While agro-industries grow crops for export, many Ecuadorians live as subsistence farmers , selling or trading the food they produce to support themselves. Because of the multitude of fruits, vegetables, and grains that grow in Ecuador's climate, these small-scale farmers can trade to acquire any food they want. Commonly grown crops include rice, maize, potatoes, manioc, and soybeans. Indigenous Ecuadorians, whose heritage is deeply connected to the land for survival, make up most of the subsistence farmers. Their crops are sold at local markets and do not usually leave the country.


Ecuador is the world's second largest exporter of shrimp, which makes up 2 percent of the nation's overall GDP. The tools and production of the shrimp industry have changed over the past 2 decades in response to the forces of technology and international demand. The industry used to take its shrimp from the Pacific Ocean, but now shrimp farms are the prevailing method of production for export. Shrimp farms have a negative environmental effect on the mangroves and marine life in the ocean and have caused a serious decline in the wild shrimp population. This phenomenon, combined with the yellow head and white spot viruses that attacked Ecuador's shrimp in the late 1990s, threatens to destroy the shrimp industry if changes are not made to the system.


With abundant deposits of gold, silver, lead and zinc, Ecuador has great mining potential, but the country does not currently possess the financial resources needed to develop this industry. Mining accounts for only 0.5 percent of Ecuador's GDP, and much of this revenue is earned from black market sales. Nevertheless, mining is an emerging market in Ecuador and may become an economically vital factor with help from foreign investors.


Ecuador collected US$281 million in foreign capital from tourist receipts in 1996. The Galapagos Islands, famed for their unparalleled biological diversity and as the site of evolutionist Charles Darwin's studies, are Ecuador's leading tourist attraction. Other main points of interest include Quito, which is stationed almost directly on the equator in the Andean highlands; Cotopaxi, the world's tallest active volcano; and the Amazon rain-forest. Tourism is still a budding industry in Ecuador, and the low prices attract many new visitors each year. But political instability and rising crime in 2000 discouraged many visitors and affected tourism revenues.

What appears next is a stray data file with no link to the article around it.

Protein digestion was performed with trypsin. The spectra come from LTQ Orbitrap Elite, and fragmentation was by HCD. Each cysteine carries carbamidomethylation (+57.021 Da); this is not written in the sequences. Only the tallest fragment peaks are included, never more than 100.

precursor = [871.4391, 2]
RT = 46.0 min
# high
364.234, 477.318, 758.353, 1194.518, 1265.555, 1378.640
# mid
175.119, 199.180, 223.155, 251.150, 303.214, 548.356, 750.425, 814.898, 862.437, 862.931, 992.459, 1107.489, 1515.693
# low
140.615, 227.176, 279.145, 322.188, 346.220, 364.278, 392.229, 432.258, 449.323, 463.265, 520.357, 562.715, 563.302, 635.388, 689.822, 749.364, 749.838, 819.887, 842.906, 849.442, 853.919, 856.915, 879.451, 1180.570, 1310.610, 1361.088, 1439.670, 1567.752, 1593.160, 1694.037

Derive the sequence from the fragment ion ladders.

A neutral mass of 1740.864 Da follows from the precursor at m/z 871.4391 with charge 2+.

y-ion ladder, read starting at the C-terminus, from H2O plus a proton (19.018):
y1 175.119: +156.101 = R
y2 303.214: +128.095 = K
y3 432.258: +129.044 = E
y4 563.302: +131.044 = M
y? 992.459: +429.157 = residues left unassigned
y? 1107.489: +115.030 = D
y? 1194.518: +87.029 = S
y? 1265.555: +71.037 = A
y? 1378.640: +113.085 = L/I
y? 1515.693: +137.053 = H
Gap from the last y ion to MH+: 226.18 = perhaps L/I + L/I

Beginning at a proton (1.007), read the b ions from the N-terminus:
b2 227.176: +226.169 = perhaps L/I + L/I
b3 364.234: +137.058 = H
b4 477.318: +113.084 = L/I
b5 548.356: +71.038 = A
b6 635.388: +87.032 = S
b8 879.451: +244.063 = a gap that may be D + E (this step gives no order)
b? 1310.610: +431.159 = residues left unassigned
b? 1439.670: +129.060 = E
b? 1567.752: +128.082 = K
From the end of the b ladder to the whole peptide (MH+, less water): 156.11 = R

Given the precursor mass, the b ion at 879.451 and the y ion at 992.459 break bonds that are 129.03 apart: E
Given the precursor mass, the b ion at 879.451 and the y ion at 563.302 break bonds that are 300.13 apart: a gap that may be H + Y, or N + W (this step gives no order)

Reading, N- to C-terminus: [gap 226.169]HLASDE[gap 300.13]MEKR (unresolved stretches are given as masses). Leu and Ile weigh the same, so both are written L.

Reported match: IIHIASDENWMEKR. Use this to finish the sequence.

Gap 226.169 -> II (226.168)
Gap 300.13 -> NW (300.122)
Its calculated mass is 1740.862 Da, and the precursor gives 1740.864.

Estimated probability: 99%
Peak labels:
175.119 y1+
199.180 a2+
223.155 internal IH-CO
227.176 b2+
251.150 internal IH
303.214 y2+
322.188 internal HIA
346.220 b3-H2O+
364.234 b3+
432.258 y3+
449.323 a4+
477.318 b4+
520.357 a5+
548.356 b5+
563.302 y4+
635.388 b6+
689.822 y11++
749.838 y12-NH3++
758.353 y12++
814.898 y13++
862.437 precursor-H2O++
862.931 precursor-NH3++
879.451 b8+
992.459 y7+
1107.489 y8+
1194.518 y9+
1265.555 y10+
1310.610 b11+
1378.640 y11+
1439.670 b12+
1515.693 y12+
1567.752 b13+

A huge, unofficial role in Ecuador's service sector is the informal economy, which supports a fluctuating percentage of Ecuadorians according to the availability of official employment opportunities. Products sold in the informal sector include clothing, small appliances, food, artisan crafts, stolen goods, and any item in demand. Vendors set up booths in commercial areas, while others navigate the streets of large cities during rush hour and make sales to motorists. Because of its underground nature, it is hard to estimate the national income that the informal sector generates, but it is playing an increasingly important role in the economy as urbanization and access to common markets escalate.


Ecuador has no territories or colonies.


"Access of the Poor to Health Care in Ecuador: Experiences withUser Fee Schemes." BASICS/USAID. <> . Accessed January 2001.

Economist Intelligence Unit. Country Profile: Ecuador. London: Economist Intelligence Unit, 2001.

"Ecuador: Economy." Country Watch. <> . Accessed January 2001.

Ecuador: Embassy of Ecuador, Washington, D.C. <> . Accessed October 2001.

"Ecuador: Foreign Labor Trends." U.S. Department of Commerce. <> . Accessed December 2000.

"Información Económica y Financiera." Banco Central del Ecuador. <> . Accessed January 2001.

USAID Bureau for Latin America and the Caribbean. Latin America and the Caribbean: Selected Economic and Social Data. Washington, D.C.: USAID, 1999.

U.S. Central Intelligence Agency. World Factbook 2000. <> . Accessed August 2001.

—Heidi Jugenitz




U.S. dollar replaced the Ecuadorian sucres as the official monetary unit in September 2000.


Petroleum, bananas, shrimp, coffee, cocoa, cut flowers, fish.


Machinery and equipment, raw materials, fuels, consumer goods.


US$54.5 billion (1999 est.). [CIA World Factbook estimated the GDP at purchasing power parity to be US$37.2 billion in 2000.]


Exports: US$4.141 billion (1998). Imports: US$5.503 billion (1998). [CIA World Factbook estimated exports to be US$5.6 billion f.o.b. and imports to be US$3.4 billion f.o.b. in 2000.]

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The Indigenous population in Ecuador is the third highest after Bolivia and peru not the second.